Lastly, we can infer that the criticism Socrates has for mere public assertions he has for mere divine assertions as well. Is something good (or true) because some authority (the gods) says it is or because of some characteristic inherent in it? This is the difference between “Moral Voluntarism” and “Moral Realism,”[19] respectively, and Socrates makes a good argument for Moral Realism. “Is the pious loved by the gods because it is pious, or is it pious because it is loved (10a)?”[20] Socrates’ engagement of Euthyphro in dialectics concerning this question is what puts Euthyphro’s arguments in circles (cf. n. 15). One commentary of this idea concludes:

If the gods are guided by knowledge and do not give merely willful commandments [or “assertions”], the guidance provided to men by divine law must be superfluous for one who is wise enough to discover for himself the truth of the good, noble, and just. The wise man has no need of gods. (4T, p. 14 of “Plato’s Euthyphro.”)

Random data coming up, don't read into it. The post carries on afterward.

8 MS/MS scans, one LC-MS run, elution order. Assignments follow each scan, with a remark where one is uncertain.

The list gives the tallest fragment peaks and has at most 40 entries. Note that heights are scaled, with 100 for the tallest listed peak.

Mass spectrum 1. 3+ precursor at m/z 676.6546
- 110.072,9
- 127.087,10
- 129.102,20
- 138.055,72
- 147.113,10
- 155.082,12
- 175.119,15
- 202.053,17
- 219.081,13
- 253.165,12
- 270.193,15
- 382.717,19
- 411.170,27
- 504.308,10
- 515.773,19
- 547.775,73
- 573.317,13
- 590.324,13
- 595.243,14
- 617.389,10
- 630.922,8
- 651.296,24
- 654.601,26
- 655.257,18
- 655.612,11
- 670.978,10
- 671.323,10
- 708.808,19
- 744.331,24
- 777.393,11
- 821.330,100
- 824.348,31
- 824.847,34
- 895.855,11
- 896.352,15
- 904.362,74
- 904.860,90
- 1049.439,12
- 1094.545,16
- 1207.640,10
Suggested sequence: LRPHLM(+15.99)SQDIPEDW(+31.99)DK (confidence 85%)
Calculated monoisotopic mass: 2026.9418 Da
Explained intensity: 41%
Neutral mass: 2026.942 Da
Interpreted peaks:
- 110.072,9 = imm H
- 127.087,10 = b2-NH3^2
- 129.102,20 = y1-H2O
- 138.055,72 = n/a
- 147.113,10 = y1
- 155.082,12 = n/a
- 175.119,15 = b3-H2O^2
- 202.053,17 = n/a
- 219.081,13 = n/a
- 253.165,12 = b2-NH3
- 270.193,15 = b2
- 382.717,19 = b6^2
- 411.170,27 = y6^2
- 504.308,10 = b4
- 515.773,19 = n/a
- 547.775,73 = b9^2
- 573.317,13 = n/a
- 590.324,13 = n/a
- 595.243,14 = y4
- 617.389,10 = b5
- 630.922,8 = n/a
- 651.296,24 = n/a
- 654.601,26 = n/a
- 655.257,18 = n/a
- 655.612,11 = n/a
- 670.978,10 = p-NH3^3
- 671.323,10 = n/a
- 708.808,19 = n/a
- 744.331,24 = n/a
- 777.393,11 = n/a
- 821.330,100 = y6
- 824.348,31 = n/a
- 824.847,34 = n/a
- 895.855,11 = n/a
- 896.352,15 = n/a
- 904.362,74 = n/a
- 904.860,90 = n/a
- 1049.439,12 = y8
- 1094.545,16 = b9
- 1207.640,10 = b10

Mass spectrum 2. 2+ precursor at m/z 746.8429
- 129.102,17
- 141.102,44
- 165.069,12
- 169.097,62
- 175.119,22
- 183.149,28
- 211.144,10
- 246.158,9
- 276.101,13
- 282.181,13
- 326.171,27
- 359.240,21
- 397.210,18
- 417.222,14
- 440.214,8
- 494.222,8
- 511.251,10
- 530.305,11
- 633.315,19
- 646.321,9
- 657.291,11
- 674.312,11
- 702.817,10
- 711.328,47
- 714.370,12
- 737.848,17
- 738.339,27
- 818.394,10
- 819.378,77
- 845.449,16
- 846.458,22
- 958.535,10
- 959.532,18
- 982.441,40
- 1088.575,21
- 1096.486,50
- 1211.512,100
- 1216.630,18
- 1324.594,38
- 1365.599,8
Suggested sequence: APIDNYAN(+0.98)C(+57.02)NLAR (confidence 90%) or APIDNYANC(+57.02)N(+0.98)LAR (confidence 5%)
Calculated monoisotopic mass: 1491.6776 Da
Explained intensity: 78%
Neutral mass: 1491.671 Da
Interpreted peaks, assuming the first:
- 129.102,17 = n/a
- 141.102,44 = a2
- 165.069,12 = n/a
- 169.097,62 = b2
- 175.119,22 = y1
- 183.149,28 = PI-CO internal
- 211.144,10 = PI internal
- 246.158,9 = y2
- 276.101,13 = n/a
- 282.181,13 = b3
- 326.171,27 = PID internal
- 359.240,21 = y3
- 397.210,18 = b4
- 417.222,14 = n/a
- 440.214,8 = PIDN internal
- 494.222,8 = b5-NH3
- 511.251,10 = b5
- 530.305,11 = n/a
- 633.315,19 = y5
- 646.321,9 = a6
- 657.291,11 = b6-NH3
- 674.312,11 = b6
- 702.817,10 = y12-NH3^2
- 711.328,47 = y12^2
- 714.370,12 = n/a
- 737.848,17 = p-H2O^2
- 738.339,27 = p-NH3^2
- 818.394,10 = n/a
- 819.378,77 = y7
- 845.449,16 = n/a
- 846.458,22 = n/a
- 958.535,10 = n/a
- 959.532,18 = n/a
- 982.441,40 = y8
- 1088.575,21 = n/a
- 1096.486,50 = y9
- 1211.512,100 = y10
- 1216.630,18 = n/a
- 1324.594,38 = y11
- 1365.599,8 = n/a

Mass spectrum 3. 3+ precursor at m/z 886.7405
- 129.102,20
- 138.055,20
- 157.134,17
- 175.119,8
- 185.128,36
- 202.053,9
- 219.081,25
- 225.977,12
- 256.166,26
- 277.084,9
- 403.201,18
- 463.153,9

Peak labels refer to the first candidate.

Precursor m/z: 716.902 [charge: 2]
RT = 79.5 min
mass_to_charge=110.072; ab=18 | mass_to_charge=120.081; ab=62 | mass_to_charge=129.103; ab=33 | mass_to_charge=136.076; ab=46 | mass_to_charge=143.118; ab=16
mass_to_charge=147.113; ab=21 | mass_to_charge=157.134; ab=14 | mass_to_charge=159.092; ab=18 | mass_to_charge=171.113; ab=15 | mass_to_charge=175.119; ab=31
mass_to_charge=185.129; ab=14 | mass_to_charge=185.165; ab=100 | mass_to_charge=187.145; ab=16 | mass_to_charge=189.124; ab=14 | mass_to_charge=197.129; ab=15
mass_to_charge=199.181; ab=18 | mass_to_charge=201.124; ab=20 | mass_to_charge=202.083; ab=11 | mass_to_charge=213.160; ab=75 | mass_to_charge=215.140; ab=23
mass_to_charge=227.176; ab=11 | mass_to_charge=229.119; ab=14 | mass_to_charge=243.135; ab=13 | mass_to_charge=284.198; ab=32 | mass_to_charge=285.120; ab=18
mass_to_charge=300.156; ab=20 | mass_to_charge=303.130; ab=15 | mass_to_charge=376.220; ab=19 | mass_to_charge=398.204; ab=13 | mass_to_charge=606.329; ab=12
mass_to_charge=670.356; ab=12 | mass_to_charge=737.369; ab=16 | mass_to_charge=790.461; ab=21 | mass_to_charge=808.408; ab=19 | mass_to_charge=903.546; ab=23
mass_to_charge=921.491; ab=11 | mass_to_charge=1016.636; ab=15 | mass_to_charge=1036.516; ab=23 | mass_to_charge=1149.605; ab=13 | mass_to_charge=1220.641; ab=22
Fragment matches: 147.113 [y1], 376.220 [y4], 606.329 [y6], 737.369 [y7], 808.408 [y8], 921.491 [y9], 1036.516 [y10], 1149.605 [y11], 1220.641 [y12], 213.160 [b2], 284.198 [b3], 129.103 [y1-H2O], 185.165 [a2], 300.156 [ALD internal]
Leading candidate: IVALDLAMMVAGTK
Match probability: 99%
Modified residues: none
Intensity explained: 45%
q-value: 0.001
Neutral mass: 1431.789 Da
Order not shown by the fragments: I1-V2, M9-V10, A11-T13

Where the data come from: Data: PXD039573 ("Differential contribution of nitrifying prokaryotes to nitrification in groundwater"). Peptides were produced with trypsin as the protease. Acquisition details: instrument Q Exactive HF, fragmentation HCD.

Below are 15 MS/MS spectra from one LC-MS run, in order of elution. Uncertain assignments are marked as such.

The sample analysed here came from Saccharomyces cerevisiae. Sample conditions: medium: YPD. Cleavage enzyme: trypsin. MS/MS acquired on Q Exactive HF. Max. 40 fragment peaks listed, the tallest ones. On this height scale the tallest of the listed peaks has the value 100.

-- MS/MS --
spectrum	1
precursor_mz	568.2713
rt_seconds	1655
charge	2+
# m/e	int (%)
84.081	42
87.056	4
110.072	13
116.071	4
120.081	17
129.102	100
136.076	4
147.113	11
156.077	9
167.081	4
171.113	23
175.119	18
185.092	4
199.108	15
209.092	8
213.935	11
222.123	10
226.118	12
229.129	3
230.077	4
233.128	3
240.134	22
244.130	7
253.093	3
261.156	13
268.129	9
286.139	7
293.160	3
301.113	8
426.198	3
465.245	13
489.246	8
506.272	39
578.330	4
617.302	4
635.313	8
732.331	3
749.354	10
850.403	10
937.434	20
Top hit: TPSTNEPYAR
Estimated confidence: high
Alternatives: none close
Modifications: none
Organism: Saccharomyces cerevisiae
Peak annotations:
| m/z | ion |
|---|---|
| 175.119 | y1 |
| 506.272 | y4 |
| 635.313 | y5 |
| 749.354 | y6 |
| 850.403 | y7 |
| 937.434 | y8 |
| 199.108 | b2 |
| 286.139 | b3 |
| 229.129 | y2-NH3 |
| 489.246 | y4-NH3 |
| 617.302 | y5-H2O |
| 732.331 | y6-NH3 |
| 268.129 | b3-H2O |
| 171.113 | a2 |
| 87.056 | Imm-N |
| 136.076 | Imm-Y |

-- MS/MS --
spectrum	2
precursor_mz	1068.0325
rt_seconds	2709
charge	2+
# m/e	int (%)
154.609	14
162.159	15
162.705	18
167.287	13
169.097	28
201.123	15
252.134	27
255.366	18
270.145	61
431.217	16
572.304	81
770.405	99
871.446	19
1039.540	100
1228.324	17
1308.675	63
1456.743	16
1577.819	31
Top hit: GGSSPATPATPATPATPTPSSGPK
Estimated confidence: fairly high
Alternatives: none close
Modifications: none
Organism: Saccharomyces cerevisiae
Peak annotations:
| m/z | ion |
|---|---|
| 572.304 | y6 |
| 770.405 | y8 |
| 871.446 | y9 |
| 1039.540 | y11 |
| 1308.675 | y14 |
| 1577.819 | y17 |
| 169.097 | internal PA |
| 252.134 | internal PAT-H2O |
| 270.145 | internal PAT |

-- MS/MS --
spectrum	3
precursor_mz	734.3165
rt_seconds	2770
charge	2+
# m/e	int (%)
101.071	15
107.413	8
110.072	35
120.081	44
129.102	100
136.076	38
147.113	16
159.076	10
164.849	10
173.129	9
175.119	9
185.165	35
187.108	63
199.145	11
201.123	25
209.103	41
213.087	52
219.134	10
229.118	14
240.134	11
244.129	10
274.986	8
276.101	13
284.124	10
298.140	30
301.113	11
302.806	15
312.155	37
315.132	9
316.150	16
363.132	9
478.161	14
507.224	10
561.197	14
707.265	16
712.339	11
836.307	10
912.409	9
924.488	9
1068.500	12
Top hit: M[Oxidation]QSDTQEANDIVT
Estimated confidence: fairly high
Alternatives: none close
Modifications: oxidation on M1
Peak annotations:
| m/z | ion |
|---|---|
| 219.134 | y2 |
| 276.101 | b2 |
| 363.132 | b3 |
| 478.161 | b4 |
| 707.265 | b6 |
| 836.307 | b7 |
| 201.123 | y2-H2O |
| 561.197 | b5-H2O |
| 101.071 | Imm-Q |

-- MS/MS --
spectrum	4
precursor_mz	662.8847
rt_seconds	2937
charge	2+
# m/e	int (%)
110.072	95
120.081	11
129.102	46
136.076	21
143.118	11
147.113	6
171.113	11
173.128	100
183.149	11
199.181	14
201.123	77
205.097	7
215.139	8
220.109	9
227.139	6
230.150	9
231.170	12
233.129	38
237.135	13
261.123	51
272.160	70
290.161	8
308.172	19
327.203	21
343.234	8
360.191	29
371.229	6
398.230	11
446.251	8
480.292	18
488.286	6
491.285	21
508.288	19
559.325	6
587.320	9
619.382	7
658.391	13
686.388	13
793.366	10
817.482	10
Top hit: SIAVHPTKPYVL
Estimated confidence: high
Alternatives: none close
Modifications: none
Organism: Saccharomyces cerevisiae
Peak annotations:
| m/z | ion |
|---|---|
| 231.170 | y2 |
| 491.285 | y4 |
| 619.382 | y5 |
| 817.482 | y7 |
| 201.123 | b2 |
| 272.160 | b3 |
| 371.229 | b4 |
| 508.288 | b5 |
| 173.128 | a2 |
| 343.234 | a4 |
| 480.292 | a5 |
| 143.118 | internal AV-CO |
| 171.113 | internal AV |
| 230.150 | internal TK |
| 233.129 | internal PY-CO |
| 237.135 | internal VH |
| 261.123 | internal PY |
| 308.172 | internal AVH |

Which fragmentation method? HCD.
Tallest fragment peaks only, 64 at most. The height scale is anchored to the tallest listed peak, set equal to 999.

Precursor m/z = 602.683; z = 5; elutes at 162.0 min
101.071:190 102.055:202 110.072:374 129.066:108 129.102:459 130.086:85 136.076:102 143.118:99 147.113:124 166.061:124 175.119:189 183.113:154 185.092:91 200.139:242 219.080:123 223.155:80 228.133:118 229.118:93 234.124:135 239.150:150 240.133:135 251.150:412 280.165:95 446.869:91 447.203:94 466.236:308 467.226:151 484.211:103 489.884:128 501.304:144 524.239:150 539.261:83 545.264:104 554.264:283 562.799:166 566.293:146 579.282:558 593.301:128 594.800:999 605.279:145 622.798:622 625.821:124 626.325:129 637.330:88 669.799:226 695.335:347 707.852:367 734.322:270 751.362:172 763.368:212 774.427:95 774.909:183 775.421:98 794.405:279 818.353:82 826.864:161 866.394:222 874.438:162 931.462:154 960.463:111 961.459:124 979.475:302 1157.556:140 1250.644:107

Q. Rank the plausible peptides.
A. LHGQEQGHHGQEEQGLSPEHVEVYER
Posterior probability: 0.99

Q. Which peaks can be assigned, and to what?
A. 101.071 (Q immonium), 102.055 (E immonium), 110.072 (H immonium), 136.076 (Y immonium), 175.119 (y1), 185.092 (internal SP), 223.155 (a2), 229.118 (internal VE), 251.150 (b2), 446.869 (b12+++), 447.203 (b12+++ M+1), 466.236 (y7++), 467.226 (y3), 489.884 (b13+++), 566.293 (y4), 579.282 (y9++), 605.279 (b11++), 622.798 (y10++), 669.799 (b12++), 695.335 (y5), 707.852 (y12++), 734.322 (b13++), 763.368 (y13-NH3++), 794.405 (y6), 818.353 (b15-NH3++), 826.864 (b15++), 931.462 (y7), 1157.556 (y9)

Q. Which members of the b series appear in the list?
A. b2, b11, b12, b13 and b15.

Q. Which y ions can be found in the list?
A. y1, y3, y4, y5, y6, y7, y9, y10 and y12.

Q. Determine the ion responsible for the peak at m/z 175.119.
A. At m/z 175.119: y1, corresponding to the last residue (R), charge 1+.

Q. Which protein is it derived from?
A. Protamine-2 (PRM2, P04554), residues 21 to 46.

In addition, “the principle by which Socrates’ piety – if that is what it is – is governed is not ‘Zeus’ or traditional customs, but reason (p. 15).”

Yet, although he doubts the traditional stories, Socrates asserts that all good things come from the gods (15a)… and that the pious is part of the just (12d). He may mean that the terms of man’s obligations to gods flow from a consideration of the altogether human virtue if justice, which… is concerned with the right order of the political community and of the human soul (p. 15)[21]